Having taken that step, it informs every moment of my life. I’m not greedy. I have love, blue skies, rainbows, and Hallmark cards, and that has to be enough. It has to be enough,but it’s everything in the world, and everything in the world is plenty for me. It seems just rude to beg the invisible for more. Just the love of my family that raised me and the family I’m raising now is enough that I don’t need heaven. I won the huge genetic lottery and I get joy every day.
Believing there’s no God means I can’t really be forgiven except by kindness and faulty memories. That’s good; it makes me want to be more thoughtful. I have to try to treat people right the first time around.
Believing there’s no God stops me from being solipsistic. I can read ideas from all different people from all different cultures. Without God, we can agree on reality, and I can keep learning where I’m wrong. We can all keep adjusting, so we can really communicate. I don’t travel in circles where people say, “I have faith, I believe this in my heart and nothing you can say or do can shake my faith.” That’s just a long-winded religious way to say, “shut up,” or another two words that the FCC likes less. But all obscenity is less insulting than, “How I was brought up and my imaginary friend means more to me than anything you can ever say or do.” So, believing there is no God lets me be proven wrong and that’s always fun. It means I’m learning something.
Believing there is no God means the suffering I’ve seen in my family, and indeed all the suffering in the world, isn’t caused by an omniscient, omnipresent, omnipotent force that isn’t bothered to help or is just testing us, but rather something we all may be able to help others with in the future. No God means the possibility of less suffering in the future.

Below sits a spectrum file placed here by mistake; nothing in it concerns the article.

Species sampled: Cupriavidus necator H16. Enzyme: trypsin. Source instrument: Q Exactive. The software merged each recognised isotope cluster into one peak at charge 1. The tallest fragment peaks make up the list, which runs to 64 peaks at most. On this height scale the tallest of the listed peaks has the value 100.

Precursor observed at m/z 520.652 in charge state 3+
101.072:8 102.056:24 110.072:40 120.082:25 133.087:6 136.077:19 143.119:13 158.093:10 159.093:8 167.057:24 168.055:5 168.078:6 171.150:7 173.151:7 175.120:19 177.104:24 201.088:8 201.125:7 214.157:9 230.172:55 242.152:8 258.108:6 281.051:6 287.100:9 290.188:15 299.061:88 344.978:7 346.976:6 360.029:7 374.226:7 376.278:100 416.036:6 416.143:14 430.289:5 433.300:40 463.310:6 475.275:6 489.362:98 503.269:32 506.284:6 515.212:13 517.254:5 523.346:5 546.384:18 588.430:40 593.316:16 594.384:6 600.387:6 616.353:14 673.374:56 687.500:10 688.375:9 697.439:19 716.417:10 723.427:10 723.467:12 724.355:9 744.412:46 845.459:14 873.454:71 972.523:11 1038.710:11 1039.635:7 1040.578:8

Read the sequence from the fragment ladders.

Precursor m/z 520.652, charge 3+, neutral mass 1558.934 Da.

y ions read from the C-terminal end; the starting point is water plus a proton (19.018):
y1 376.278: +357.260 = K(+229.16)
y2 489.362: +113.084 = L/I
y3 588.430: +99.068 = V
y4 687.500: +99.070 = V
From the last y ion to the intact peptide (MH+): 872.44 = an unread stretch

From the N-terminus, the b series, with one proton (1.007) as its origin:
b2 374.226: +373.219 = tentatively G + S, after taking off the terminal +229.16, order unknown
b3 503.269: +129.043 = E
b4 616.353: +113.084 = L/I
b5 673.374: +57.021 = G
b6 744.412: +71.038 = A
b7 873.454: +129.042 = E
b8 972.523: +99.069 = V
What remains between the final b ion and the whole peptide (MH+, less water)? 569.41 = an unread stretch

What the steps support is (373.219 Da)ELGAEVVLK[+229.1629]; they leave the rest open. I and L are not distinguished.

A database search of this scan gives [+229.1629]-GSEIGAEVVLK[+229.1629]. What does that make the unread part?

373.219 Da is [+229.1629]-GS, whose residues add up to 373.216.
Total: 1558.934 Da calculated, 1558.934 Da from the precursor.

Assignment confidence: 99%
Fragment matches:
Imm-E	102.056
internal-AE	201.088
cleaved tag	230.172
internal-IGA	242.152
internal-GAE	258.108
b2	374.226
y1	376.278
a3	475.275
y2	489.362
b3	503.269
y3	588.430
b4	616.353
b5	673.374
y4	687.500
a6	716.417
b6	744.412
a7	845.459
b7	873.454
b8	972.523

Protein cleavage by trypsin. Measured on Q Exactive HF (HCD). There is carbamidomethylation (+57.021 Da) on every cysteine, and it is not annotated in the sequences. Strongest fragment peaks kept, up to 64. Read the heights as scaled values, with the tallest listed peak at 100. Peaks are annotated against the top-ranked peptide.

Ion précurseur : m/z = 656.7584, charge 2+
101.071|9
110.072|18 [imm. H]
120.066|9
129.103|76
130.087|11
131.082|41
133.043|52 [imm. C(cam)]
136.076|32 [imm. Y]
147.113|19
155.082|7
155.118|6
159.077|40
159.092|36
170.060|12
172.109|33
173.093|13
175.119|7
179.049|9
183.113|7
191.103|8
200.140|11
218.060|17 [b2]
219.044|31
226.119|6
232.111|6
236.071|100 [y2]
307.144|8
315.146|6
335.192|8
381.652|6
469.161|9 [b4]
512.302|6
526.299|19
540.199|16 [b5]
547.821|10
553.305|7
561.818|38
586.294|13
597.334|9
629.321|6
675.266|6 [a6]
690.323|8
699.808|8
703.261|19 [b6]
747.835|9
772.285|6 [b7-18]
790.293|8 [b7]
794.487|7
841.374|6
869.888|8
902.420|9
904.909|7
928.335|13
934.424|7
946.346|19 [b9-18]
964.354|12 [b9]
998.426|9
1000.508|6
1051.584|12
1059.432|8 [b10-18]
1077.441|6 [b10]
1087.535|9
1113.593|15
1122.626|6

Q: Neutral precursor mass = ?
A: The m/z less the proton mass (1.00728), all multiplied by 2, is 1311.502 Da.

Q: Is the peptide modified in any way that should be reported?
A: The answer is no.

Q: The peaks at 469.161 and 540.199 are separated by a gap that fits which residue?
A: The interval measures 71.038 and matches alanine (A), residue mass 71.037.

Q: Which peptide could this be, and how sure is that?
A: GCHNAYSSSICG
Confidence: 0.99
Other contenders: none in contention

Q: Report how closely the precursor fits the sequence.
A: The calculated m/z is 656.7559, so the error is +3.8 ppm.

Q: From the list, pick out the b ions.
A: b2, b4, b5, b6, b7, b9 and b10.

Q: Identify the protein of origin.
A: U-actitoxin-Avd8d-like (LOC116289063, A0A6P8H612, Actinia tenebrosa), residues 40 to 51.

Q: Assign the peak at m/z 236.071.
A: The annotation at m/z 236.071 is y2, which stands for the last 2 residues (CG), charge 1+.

Believing there is no God gives me more room for belief in family, people, love, truth, beauty, sex, Jell-O, and all the other things I can prove and that make this life the best
“Are you aware that “Blondes have more fun,” was the phrase concocted by the cunts at Clairol? Little did the hair-dying sages at the celestial strand headquarters know, that prostitutes in Rome were obligated by law to dye their locks blonde to separate themselves from honorable Roman brunettes with a blonde wig. It was common knowledge that blonde was the hair color of Barbarians to the North and slaves of that race of people often came to an end in whorehouses.”
“Do I know you?”
“No, but you might wish you never had in a minute or two.”
“Oh, yea,” she said with a smile and then took a small sip of her drink in the back of a urine-stenched bar. “Tell me more, big shot.”
“Well, historians of moralistic disposition have had the pleasure of painting wealthy Roman women of the period as emulating the whores by dying their hair to match the golden mane of money-seeking maenads.”
“This is the part where I should slap you, don’t you think?”
“No woman with any real dignity comes to a dive like this, dear. Let us not feign class tonight.”
“Okay, asshole. I’m in. What else?”
“Circa 45 A.D., Messalina, the wife of Claudius the Emperor, was implicated of tip-toeing out of the palace’s walls to hustle without bustle at an unseemly bordello. She was believed to have been hiding her dark hair under a blonde wig to enter a house of ill repute muggy and filthy from old and crusty bedspreads.”
“Is it? Do we not, all of us, do disgusting things from time to time?”
“I bet you say that to all the girls.”
“No? Just the blonde ones?”
“Maybe just the interesting ones.”
“Why, thank you.”
“Don’t you think I’m interesting?” she said glaring at him with her blue eyes and biting the cheap, red lipstick from her lower lip.
“I haven’t decided yet.”
“Does this shit work on women? Be honest with me.”
“Jesus. I don’t see how.”
“Neither do I.”
“You’re a real gentleman, you know that? Well, now I want to hear the rest.”
“Are you sure, Goldilocks?”
“Sure I’m sure. When in Rome, right?”
“I suppose. The early Christian Farcers were vehement at the vanity and implied iniquity in blonde hair. The tosser Tertullian wrote, “I see broads dye their damn hair blonde by using saffron. They are ashamed of their country, sorry that they were not born in Germany or Gaul!”
“What?! Is that true?”
“He said the same of wigs: “Be ashamed of yak yak yak putting on your holy and Christian head the cast-off hair of some stranger who was perhaps unclean, perhaps guilty and destined to hell.”
“Ha, ha, ha. You are too much! That’s it, you’re getting laid.”
“Wait, you’re gonna have to buy me another drink first.”
“I’ll be hungry by the time we get out of here.”
“Then dinner also.”